Tuesday, May 11, 2010

gst-opencv design choices

While continuing wrapping new OpenCV functions into GstElements yesterday, I faced an interesting design choice on the mappings of OpenCV functions' parameters to GstElement's properties.

Take a look at cvSmooth docs. You can see that it has a type parameter, followed by param1, param2, param3 and param4 that have different semantics if different type is used. The question is how to expose those in the 'cvsmooth' GstElement?

I could think of 3 different choices here:

1) Go straightforward and use the same API as OpenCV
As a result, we should have an element with the properties named after the OpenCV parameters:
"cvsmooth type=blur param1=5 param2=3 param3=0.0 param4=0.0"

This results in a very not intuitive API, but we keep it aligned with OpenCV's, making it easy to people that already know one API to use the other one. The element docs would mostly point to OpenCV's docs. Resulting code is simple and easy to maintain.

2) Have multiple elements: cvsmoothblur, cvsmoothgaussian, cvsmooth...
We could have each smooth algorithm (type) into a separate element and have its properties reflect the semantics of this type. For example, we would have cvsmoothblur, cvsmoothmedian and one for each type. The properties of each one would named accordingly to its semantics, instead of some paramX.

This provides a nice API but might increase the number of elements for every function that has this type or a similar parameter. I don't know how common this is. This might be a good solution if there are a few of those. A downside is that switching the type has to use hot-swapping but I don't think this is a common use case.

3) Expose properties for each semantics and use them only if their type is selected.
We still keep it to one element, but we add one property for each semantic a parameter can assume. Those would only be used it we have its corresponding type is selected.

For example: param3 might be the "gaussian standard deviation" or the "color sigma" if type is gaussian or bilateral respectively. We add those 2 properties (standard-deviation and color-sigma) that are only going to be used if their types are selected.

This makes those lines possible:
"cvsmooth type=gaussian standard-deviation=5.0" or
"cvsmooth type=bilateral color-sigma=1.0"

Code is a little messier than options above.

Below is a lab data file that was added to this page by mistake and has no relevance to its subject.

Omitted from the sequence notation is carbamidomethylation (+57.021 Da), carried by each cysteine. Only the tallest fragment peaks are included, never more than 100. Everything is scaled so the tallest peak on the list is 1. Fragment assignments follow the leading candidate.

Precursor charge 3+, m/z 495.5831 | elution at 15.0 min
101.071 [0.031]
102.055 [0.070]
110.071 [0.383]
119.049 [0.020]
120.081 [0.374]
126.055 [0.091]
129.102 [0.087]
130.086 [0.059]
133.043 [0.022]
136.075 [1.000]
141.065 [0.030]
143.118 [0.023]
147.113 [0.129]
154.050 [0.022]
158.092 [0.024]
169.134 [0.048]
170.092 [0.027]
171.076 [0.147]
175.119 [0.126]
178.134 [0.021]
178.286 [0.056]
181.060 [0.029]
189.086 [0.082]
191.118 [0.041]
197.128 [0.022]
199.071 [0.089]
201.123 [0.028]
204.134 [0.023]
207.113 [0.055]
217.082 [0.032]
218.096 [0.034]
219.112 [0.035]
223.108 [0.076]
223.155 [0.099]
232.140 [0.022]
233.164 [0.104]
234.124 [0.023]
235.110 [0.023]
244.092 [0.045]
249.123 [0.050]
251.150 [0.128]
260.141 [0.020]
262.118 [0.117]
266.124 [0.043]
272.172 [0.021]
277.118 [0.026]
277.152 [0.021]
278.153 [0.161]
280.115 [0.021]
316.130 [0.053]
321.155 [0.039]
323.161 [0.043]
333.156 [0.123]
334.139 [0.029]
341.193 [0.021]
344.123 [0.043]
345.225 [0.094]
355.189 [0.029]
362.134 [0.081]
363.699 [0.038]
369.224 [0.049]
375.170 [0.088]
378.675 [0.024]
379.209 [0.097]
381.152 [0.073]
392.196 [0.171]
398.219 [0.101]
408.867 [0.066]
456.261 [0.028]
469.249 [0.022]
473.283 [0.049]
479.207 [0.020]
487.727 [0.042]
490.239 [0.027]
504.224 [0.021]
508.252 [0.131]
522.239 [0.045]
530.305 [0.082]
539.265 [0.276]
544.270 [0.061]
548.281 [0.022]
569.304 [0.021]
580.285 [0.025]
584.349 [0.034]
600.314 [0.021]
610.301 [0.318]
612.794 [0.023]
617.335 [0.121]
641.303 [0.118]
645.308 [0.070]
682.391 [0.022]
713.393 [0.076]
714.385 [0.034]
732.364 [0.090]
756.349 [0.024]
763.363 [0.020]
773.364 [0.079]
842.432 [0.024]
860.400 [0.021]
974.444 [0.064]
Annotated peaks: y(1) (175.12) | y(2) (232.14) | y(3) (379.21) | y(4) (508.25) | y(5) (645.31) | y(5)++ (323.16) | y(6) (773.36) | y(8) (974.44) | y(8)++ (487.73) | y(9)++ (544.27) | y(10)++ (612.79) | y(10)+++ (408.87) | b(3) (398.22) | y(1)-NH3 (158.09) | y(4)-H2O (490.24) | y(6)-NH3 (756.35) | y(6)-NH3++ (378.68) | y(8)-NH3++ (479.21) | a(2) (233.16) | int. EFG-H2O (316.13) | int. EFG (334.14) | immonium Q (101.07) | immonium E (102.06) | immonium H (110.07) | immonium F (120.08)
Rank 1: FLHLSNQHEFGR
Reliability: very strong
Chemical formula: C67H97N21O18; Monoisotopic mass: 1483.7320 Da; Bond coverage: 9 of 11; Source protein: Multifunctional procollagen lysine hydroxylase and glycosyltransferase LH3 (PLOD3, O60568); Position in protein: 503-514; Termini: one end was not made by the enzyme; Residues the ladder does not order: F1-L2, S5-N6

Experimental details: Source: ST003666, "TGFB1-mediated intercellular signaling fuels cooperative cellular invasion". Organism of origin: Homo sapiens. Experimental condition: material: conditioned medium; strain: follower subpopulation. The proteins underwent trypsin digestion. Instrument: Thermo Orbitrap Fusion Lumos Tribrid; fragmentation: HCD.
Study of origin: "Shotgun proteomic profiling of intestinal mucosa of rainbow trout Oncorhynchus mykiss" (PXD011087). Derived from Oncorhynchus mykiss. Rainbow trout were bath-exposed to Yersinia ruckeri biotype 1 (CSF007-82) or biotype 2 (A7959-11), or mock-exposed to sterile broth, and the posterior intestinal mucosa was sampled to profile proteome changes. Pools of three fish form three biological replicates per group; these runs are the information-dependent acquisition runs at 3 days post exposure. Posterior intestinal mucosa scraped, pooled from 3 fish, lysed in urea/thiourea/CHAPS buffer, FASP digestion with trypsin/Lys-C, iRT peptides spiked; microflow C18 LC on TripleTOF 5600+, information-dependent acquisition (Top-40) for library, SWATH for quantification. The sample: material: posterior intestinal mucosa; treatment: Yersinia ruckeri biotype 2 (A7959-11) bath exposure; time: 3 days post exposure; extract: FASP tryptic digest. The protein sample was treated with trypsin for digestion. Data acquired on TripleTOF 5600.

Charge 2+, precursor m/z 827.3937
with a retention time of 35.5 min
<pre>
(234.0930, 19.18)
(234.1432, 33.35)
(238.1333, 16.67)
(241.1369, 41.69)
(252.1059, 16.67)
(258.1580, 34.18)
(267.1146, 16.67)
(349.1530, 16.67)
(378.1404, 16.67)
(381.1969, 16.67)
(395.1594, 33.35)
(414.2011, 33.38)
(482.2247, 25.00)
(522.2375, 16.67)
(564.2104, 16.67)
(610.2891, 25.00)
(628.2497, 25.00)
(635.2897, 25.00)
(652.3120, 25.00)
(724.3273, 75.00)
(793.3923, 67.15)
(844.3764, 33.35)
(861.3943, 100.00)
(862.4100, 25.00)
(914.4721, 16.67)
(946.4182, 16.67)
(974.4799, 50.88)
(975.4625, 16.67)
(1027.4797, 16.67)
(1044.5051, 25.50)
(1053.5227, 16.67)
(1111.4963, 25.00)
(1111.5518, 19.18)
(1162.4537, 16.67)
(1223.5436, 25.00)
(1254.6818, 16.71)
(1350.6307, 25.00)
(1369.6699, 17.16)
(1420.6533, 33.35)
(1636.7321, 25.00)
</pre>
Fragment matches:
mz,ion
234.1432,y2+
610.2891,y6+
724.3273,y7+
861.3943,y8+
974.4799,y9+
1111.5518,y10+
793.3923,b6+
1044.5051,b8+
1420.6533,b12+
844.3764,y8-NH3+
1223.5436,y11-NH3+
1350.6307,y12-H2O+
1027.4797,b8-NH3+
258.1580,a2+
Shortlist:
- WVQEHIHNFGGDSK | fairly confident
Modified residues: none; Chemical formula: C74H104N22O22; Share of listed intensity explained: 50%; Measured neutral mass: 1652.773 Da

Given those options, I really don't like option 3. I'm considering 1 or 2. From a quick look at some pages of OpenCV's transformations API I could see that this is not very common, and when it happens, only one parameter has a 'variable semantic', looks like I picked the trickiest one as my example.

So, which option would you chose?

4 comments:

bilboed said...

Option 1 is the best imho. You could just copy over the documentation for each parameter into the gobject properties descriptions, that'll remove any problems. Also, make the default the same as the method default values.

Josh said...

I would prefer Option 2, as Option 1 propagates a bad design decision. Just look at how OpenCV exposes the same functions via C++ (http://opencv.willowgarage.com/documentation/cpp/image_filtering.html). I'm fine with a function/element that allows for smoothing/blurring types to be specified via a parameter, but not if the parameters of said types vary from one to the next. Please go for Option 2 and break out such functions into multiple elements!

Josh said...

The comment I just left got me thinking about something else. Apparently you are using the C bindings to OpenCV; are you opposed to using C++ directly in the gst-opencv elements? It's funny to see how cvSmooth is implemented (at least as of 2.1) simply as an if/else if structure to call the appropriate C++ methods (boxFilter, medianBlur, etc.)

thiagoss said...

Yes, I'm using the C API. I already implemented with option 1, which is anyway the basis for option 2, just add subclasses and hide one parameter from them. And I agree that it is a bad design choice from OpenCV, but I guess option 1 eases maintenance in the longer term, and keeps the elements closer to the C API.

AFAIK OpenCV C functions are just wrapping around its C++ versions.